Sale of the Tencentury: What UMG's proposed stake deal means for the music biz

Universal Music Group

Sir Lucian Grainge is excited. Investors certainly seem happy, with Vivendi's share price up in Paris after the announcement. Those who were starting to believe the slow-moving Universal Music Group stake sale might never happen will be thrilled. And the rest of the music industry? Well, for now, they’d probably be filed under ‘intrigued’.

Because the announcement that Vivendi is in negotiations to sell a 10% stake in UMG to China’s Tencent Holdings will kick off a wave of speculation about multiple aspects of the proposed deal.

Is the deal’s valuation of UMG at €30 billion (£27.6bn) realistic? Does the limiting of Tencent’s stake to a pleasingly symmetrical 10% (with an option to buy a further 10%) rule out the notion that they might buy the major in its entirety one day? And, with Vivendi declaring its intention to still seek out other partners, will they now have to be compatible with Tencent’s interests and expectations?

But perhaps the main area of interest will be around the implications of Tencent owning a stake in the world’s biggest recorded music company. Because, while Tencent Holdings has interests in everything from online gaming to social media, it’s probably best known outside China for its multiple music streaming services.

The advantages for Universal are obvious

UMG and Tencent already work happily together, of course, as do the other majors. And, once upon a time, labels, retailers and everything in between would operate under the same corporate umbrella. And, indeed, Universal still holds shares in Spotify. But it’s difficult to imagine, say, Apple, Amazon or Spotify (which actually owns a slice of Tencent Holdings and vice versa, making this a very tangled web indeed) taking a direct stake in a major in 2019 without it causing raised eyebrows amongst other services, let alone other record companies. And, while China represents a very different music landscape to the west, Tencent Music’s ambitions – as illustrated by its successful 2018 IPO in the US – do not appear to stop at Hong Kong.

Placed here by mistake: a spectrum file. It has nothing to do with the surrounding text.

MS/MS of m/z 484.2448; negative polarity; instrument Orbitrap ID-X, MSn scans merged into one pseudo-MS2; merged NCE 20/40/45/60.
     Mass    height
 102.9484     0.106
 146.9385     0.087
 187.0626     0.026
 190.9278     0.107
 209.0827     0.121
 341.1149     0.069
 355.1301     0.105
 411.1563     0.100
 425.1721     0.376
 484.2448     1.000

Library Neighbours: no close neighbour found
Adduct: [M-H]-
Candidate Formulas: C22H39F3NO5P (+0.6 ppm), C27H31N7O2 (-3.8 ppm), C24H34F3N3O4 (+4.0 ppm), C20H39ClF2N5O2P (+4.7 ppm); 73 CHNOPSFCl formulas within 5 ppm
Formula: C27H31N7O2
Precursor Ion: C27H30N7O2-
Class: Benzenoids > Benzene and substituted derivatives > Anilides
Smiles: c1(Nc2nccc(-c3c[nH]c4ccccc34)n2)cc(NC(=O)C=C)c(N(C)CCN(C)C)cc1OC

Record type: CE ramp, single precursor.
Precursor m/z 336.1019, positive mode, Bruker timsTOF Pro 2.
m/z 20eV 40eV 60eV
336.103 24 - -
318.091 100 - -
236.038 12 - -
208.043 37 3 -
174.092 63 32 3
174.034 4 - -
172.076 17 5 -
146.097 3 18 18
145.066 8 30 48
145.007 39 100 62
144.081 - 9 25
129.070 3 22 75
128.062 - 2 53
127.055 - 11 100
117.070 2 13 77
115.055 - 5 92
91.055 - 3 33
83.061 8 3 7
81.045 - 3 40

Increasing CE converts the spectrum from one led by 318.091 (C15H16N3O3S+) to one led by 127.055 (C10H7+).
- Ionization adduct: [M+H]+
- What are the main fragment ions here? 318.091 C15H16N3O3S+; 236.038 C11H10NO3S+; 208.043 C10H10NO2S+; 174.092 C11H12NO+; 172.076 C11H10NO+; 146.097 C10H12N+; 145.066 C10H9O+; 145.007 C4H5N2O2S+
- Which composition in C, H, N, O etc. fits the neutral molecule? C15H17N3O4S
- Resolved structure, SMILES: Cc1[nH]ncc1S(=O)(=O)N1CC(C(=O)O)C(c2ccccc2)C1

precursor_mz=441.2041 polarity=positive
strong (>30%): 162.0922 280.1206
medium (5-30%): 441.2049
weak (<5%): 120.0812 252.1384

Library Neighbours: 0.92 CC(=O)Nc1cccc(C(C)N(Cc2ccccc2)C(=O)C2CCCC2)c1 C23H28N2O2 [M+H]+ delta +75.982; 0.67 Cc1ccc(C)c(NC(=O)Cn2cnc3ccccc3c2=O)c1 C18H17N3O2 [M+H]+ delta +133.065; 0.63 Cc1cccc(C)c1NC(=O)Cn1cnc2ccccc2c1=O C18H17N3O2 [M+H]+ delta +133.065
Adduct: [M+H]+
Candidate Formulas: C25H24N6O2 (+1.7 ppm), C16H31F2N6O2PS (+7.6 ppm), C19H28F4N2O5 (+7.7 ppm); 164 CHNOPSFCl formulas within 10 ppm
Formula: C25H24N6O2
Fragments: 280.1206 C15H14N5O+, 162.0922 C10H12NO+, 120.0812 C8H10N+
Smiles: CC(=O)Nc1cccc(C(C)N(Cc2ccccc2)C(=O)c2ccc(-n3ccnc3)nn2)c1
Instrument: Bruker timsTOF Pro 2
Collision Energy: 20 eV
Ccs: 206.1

The advantages for Universal are obvious. Sir Lucian says the deal will help “accelerate and broaden our strategy”, and it will certainly help the major crack what’s likely to be a hugely important global market over the next few years. And while UMG’s huge current success means it’s not exactly cash-strapped, a further injection of capital isn’t going to hurt as it looks to continue its domination.

What Tencent will want for its €3bn-€6bn outlay is less clear, but few people lay down that sort of money and plan on being an entirely silent partner, however much cash UMG’s business is currently throwing off. And the deal would strengthen Tencent's Chinese domination and could help fend off a surging TikTok, while giving it access to many of the world's biggest artists. Whatever they do, you can bet the music industry will be watching closely...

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